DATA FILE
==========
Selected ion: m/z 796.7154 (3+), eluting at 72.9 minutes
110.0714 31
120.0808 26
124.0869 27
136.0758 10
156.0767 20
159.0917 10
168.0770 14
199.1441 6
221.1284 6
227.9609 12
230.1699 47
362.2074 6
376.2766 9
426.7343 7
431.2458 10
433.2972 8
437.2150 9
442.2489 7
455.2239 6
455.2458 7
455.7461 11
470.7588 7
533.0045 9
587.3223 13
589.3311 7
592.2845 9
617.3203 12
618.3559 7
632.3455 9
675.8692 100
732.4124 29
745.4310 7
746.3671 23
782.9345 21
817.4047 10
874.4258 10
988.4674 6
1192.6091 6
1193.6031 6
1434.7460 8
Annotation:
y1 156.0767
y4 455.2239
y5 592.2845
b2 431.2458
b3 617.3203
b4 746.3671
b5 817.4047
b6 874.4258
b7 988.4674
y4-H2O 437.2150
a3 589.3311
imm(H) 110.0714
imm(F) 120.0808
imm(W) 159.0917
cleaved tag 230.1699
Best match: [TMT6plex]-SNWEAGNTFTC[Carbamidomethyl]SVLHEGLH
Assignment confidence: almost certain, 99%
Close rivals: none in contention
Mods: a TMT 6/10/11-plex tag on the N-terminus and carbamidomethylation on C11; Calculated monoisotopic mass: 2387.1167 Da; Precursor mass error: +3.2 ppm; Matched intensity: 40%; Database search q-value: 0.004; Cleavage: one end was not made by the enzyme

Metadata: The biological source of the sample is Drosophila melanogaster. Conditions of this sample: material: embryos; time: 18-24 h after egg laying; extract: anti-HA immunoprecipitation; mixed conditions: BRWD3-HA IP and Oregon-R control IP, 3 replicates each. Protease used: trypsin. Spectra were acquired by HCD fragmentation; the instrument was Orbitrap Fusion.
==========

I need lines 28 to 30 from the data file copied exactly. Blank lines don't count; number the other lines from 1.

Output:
617.3203 12
618.3559 7
632.3455 9